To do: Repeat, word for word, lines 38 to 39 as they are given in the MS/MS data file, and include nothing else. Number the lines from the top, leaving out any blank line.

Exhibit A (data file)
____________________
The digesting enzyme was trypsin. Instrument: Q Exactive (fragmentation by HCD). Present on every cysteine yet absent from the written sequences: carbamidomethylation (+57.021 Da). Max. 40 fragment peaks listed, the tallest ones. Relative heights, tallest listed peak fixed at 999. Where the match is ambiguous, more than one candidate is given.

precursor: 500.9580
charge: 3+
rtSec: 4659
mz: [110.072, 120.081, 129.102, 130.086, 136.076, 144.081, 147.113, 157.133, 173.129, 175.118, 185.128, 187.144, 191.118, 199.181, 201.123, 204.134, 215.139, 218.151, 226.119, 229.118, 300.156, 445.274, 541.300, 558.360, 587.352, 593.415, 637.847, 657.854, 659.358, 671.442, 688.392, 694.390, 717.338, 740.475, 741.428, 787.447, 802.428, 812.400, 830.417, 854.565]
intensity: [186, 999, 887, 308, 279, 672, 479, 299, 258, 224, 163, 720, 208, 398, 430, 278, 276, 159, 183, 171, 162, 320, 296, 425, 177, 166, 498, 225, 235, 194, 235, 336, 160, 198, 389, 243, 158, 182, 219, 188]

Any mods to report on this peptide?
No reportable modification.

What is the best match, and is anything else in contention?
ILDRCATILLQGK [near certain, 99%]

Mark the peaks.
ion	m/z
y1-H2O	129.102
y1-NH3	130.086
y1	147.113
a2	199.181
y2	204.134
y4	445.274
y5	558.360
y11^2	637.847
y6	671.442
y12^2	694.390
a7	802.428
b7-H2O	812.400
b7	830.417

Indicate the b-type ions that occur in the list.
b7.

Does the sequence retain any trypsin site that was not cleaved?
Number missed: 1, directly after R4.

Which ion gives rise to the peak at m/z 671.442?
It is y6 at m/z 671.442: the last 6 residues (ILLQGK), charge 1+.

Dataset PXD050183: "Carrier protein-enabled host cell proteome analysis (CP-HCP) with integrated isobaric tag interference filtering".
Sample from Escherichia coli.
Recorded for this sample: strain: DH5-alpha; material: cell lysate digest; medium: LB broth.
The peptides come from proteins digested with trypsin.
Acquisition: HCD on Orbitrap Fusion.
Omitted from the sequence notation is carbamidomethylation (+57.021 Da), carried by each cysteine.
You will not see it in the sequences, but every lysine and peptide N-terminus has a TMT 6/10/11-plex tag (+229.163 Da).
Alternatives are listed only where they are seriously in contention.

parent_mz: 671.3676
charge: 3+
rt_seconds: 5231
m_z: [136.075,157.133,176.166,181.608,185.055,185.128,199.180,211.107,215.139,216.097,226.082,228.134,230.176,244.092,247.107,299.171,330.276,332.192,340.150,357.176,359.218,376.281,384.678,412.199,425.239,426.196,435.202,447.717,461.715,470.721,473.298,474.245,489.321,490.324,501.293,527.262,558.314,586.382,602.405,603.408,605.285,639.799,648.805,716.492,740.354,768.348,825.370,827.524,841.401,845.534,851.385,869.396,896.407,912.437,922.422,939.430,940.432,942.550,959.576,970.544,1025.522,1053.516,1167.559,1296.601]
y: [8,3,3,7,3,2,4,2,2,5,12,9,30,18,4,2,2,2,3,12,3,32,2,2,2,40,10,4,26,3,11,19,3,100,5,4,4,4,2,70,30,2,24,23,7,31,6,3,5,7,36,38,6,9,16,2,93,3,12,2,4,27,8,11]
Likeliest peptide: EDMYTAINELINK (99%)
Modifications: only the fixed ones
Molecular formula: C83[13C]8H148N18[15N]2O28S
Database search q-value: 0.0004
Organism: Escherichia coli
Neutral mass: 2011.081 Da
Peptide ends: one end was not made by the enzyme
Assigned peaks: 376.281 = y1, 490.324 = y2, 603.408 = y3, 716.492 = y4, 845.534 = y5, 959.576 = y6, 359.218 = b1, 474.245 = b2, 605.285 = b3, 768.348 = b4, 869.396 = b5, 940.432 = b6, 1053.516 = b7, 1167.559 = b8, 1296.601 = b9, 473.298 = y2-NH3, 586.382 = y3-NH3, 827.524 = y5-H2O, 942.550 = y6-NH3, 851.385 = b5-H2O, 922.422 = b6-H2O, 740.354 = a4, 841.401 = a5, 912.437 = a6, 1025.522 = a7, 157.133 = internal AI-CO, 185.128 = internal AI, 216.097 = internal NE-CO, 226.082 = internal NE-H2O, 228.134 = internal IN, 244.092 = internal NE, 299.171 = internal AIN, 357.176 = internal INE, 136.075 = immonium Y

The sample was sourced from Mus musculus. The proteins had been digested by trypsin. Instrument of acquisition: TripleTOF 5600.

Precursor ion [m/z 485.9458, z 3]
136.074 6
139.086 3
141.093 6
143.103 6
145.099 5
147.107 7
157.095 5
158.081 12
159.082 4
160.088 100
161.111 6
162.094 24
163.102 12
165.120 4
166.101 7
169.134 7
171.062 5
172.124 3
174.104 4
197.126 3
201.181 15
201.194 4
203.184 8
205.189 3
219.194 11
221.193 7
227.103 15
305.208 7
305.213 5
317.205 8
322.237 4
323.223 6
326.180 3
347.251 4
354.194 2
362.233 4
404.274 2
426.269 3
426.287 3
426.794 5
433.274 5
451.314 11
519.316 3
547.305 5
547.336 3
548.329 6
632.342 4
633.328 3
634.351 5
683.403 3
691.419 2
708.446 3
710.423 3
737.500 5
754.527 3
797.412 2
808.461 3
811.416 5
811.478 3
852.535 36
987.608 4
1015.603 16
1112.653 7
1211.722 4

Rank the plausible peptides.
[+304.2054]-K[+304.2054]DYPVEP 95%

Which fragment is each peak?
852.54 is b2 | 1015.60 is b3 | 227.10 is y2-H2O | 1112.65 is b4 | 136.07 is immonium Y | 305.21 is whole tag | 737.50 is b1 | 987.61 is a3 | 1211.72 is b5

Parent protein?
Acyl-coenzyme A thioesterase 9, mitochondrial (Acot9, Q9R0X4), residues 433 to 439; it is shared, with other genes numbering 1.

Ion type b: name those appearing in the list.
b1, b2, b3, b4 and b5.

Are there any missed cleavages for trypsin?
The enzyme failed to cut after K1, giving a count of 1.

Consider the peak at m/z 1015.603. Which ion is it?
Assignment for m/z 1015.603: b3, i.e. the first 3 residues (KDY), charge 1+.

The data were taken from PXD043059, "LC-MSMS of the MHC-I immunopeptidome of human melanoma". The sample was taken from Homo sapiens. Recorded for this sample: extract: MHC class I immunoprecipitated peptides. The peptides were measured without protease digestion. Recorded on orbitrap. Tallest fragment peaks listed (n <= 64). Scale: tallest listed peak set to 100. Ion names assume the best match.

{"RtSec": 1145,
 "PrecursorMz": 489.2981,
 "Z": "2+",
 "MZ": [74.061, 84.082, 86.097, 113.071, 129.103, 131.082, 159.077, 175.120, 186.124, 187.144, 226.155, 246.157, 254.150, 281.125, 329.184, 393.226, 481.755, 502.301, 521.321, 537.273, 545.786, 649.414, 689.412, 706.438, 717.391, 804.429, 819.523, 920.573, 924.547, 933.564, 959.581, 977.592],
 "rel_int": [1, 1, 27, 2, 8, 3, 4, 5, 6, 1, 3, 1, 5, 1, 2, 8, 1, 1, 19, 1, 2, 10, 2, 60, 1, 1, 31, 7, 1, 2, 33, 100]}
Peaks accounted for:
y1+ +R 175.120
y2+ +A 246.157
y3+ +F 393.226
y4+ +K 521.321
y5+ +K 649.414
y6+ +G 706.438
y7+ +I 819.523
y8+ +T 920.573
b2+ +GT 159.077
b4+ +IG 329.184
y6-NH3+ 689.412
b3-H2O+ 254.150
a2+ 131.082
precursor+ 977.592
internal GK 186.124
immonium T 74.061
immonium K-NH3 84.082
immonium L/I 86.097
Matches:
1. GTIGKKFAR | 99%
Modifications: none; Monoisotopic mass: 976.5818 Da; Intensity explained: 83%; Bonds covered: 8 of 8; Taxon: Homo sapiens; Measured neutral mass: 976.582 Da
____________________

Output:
You will not see it in the sequences, but every lysine and peptide N-terminus has a TMT 6/10/11-plex tag (+229.163 Da).
Alternatives are listed only where they are seriously in contention.